Here are three resorts that have recently caught my eye. They're not necessarily big names, but they offer big fun, even if you're really little.
For more than 75 years, Utah families have learned to ski at Brighton. Known as the locals' mountain for Salt Lake City, Brighton has a relaxed, mellow vibe, notable in a state known for its chill skiing culture.
This doesn't mean the skiing is easy. Situated at the end of Big Cottonwood Canyon, Brighton sits in an alpine bowl and serves up plenty of challenging runs. Intermediate terrain is accessible from all areas of the mountain, with several beginner runs heading down from the top as well. As if that's not enough, Brighton has gated access to side and backcountry terrain, as well as the only terrain park, halfpipe and night skiing in the Cottonwood Canyons.
"I've stuck with Brighton because it has a little bit of everything," explains Jared Winkler, who learned to ski on the mountain. "There is big mountain stuff and fun family stuff. You can come here and turn your kids loose."
Parking is free and close in. Brown bag lunches are encouraged, as is tailgating. Even the Brighton Lodge is relaxed. An historic building from the 1950s, there are no TVs in the rooms. In the evening guests gather in the foyer to play games and hang out by the fire.
More than a family resort, Brighton is a family retreat. Not quite a step back in time (what with high-speed quads and modern on-mountain features), Brighton is more a step out of time, where you can turn off your phone, focus on your family and simply ski.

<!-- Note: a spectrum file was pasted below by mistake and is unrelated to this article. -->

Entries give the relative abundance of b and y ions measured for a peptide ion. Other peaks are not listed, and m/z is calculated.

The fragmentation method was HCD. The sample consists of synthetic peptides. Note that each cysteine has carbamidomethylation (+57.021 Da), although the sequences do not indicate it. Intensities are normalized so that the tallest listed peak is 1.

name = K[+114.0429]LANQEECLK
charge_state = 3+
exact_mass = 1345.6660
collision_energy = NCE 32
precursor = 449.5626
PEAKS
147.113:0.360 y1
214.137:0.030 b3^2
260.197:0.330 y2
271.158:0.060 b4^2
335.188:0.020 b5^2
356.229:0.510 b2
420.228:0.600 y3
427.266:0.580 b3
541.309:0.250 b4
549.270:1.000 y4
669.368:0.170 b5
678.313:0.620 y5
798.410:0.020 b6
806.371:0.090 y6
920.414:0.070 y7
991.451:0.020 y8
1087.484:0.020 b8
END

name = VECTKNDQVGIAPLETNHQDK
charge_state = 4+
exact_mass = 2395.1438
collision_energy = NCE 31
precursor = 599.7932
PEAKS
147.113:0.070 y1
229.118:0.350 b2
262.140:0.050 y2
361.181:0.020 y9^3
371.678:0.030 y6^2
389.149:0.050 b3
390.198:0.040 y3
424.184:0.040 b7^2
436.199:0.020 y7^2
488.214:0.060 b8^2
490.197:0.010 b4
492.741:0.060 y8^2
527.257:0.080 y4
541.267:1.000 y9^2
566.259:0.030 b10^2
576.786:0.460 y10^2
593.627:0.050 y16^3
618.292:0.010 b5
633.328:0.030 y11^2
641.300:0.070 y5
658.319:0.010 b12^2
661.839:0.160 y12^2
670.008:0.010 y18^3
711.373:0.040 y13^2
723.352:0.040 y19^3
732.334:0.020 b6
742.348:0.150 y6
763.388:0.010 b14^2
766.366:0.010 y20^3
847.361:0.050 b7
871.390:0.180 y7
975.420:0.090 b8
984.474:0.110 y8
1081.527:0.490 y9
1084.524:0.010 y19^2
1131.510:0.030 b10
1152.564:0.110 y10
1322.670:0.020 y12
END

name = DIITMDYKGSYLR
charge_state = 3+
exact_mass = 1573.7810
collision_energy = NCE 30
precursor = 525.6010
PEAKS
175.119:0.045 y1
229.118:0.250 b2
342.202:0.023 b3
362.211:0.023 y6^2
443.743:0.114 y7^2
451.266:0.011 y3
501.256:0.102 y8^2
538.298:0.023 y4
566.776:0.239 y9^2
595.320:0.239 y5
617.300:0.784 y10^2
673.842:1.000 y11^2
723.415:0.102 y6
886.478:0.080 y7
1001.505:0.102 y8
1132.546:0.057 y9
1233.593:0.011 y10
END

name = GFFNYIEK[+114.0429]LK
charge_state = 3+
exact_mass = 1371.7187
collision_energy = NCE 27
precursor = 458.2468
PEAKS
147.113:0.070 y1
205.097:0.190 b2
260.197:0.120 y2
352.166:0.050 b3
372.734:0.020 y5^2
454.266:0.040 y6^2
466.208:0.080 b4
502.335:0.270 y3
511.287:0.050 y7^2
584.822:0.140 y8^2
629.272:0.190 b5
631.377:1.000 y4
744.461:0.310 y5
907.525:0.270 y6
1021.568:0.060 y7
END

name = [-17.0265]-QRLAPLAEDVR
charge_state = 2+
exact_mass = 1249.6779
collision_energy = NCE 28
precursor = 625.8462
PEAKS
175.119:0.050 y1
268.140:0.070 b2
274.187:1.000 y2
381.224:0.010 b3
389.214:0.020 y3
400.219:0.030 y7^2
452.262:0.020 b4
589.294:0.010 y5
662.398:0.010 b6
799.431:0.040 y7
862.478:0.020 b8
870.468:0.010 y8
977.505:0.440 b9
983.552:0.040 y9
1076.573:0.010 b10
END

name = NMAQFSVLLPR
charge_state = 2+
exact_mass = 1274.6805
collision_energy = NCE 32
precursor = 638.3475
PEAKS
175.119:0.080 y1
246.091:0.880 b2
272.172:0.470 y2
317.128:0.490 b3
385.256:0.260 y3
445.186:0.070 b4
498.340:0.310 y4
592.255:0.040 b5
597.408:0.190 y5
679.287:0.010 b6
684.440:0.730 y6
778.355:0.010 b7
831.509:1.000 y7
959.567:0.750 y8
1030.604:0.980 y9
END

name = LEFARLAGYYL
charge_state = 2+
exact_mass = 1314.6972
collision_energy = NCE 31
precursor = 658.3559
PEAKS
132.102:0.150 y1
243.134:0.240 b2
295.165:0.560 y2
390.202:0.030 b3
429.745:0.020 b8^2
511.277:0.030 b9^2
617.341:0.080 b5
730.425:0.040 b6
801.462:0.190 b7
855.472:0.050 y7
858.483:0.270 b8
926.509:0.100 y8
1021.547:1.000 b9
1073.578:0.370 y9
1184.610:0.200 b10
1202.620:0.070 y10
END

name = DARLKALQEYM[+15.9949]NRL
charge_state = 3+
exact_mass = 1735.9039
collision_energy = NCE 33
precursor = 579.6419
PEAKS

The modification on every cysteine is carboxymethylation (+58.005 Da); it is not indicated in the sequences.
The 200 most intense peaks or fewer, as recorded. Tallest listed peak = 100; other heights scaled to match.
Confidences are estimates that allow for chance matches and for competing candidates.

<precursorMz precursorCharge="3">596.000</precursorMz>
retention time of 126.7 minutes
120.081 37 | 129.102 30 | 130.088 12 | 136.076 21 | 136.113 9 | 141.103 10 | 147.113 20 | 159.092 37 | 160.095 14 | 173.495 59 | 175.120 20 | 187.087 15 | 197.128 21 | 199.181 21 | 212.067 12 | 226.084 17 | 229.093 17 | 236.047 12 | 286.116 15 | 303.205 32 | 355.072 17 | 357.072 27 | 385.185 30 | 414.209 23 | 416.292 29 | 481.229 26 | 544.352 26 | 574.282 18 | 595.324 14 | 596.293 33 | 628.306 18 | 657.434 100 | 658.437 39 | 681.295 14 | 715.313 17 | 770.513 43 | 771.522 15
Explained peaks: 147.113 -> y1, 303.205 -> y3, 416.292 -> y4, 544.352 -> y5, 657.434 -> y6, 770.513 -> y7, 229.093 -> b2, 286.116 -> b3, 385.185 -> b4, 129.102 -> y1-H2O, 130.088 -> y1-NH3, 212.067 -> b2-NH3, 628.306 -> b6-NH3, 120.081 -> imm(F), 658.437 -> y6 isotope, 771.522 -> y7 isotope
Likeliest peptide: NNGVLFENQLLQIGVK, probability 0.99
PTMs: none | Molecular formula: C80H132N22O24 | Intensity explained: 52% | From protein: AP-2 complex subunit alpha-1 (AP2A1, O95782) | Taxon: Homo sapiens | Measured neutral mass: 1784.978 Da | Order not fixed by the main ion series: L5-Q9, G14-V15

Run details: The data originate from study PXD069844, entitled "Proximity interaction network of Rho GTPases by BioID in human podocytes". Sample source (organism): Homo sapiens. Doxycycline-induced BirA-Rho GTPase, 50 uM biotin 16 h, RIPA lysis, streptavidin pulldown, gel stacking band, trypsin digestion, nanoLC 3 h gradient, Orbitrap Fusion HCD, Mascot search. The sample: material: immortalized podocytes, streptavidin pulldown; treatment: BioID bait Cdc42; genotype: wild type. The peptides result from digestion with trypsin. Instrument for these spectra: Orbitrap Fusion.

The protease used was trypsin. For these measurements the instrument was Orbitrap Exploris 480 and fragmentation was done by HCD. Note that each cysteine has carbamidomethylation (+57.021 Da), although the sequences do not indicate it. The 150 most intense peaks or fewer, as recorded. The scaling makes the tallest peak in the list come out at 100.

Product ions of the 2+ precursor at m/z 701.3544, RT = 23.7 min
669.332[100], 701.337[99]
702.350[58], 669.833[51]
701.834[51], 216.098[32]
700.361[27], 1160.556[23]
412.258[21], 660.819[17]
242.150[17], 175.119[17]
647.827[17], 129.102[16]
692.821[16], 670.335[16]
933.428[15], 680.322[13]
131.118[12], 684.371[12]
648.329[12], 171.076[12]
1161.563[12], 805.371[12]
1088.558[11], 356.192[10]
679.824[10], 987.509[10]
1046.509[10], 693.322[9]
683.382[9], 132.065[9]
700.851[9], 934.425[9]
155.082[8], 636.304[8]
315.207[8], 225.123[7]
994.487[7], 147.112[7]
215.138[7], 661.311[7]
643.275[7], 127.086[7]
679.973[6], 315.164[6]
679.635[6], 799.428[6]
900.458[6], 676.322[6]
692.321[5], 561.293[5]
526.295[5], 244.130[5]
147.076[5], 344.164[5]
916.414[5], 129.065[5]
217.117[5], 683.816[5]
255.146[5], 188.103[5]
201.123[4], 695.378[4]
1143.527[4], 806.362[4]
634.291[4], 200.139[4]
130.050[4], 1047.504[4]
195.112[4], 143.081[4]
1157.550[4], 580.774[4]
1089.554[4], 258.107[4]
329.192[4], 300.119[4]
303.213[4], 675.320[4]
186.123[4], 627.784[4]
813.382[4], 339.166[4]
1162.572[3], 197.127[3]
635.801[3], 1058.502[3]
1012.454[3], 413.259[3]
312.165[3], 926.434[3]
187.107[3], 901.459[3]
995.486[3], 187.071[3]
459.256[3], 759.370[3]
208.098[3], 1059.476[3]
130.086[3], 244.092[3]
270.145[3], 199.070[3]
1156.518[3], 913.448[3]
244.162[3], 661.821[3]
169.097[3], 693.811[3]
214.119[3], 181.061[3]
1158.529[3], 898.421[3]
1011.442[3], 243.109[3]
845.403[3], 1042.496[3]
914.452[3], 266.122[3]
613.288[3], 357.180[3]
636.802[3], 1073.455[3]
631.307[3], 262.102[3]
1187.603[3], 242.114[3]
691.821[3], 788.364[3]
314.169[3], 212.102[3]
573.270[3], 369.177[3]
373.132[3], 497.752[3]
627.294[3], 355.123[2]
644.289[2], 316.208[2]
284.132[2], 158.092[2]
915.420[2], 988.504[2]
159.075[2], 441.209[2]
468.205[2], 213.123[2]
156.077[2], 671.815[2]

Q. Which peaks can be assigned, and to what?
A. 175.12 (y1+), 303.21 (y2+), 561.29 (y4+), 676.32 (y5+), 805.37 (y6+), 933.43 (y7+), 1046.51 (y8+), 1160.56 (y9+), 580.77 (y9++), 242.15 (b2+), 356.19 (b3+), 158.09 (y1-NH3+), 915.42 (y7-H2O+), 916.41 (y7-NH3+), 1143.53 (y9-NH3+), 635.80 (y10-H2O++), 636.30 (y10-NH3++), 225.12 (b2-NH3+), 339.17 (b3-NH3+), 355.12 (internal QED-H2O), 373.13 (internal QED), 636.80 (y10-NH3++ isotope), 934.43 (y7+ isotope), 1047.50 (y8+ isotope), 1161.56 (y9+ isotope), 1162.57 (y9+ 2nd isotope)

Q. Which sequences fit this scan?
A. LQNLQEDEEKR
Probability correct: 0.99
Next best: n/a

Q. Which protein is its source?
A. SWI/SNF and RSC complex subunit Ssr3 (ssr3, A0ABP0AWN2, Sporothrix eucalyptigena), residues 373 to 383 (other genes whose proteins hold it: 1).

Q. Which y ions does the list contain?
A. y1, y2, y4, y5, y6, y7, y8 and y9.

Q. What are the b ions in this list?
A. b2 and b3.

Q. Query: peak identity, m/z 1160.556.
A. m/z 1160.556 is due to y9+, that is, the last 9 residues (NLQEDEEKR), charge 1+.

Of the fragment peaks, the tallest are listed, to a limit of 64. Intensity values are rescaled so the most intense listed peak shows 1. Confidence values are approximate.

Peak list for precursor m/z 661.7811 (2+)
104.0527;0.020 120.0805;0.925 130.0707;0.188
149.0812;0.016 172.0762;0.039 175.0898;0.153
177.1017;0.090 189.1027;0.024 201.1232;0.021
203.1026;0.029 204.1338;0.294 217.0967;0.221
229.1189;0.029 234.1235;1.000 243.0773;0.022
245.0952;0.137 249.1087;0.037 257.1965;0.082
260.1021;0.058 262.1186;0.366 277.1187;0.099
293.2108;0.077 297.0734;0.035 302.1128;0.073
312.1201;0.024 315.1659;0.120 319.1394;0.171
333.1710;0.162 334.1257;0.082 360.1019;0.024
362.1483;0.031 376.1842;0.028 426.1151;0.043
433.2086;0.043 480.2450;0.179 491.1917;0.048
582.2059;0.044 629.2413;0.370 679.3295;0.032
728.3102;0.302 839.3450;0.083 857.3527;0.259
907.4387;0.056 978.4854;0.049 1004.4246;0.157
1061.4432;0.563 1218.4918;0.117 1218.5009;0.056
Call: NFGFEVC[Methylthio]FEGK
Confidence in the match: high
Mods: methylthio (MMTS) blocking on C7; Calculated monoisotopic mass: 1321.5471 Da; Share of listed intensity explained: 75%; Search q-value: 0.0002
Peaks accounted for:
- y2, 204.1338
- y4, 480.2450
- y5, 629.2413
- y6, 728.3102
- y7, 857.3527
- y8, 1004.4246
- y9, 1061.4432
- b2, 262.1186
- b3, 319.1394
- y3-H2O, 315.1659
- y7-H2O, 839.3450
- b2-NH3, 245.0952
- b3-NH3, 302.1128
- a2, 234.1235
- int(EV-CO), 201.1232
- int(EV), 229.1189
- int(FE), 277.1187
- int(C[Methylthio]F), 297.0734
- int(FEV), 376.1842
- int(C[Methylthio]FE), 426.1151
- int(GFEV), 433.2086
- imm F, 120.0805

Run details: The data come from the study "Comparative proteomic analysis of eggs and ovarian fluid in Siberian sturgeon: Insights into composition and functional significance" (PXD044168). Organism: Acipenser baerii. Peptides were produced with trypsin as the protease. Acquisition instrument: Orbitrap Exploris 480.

Mad River Glen, Vermont:
Mention Mad River Glen and the immediate response is "Ski It If You Can." Known for difficult terrain, Mad River has plenty of green and blue runs, as well as a dedicated area for beginners called Birdland. Still, the excitement at Mad River lies in the challenge, and Mad River Glen has a challenge for your kids.
Modeled after the resort's popular adult Triple Crown, the Junior Triple Crown kicks off on January 12 with an unconventional terrain competition. Judges evaluate competitors based on line choice, aggressiveness, degree of difficulty and skill. The mogul challenge takes place on February 16. March 1 is the date for the vertical contest. Competitors will spend the day skiing Chute and Lift Line as many times as they can.
While all this sounds pretty hardcore, resort rep Eric Friedman stresses that the event is all about having fun and is open to all kids 15 and under.
"Last year we had kids as young as three competing," he tells me. "Mad River Glen is a family ski area. The only difference between us and some other resorts is that many of the parents who come here rip and they want their kids to rip, too."
Little rippers don't just come on skis, nor do their parents. If you ride, check out the Burton Star Wars Experience at Sierra-at-Tahoe. Designed for children ages 3-6, this interactive learning center combines topnotch snowboard instruction with fantasy fun.
Young riders start indoors at the Padawan Center, practicing balance training. Once they've got that down, they blast outside to Yoda's Riglet Park where they ride their boards using Burton's Riglet Reel. The reel allows coaches to tow the board and helps develop balance and control quickly. When they've got these skills down, its time to move on to one of the five magic carpets on the mountain.
Whether you're on a snowboard or on skis, Sierra-at-Tahoe is "the place to learn," according to Communications Manager Steve Hemphill. "We're all about progression, whether you're a first-timer or someone who skis all the time."
Other amenities available at Sierra include sculpted terrain that helps novice skiers and riders (of all ages) ease in and out of turns and get the feel of edging. There is a full progression of terrain parks, a superpipe and a boardercross course. And, of course, the resort offers plenty of green, blue and black runs, as well as tree skiing and gated backcountry terrain.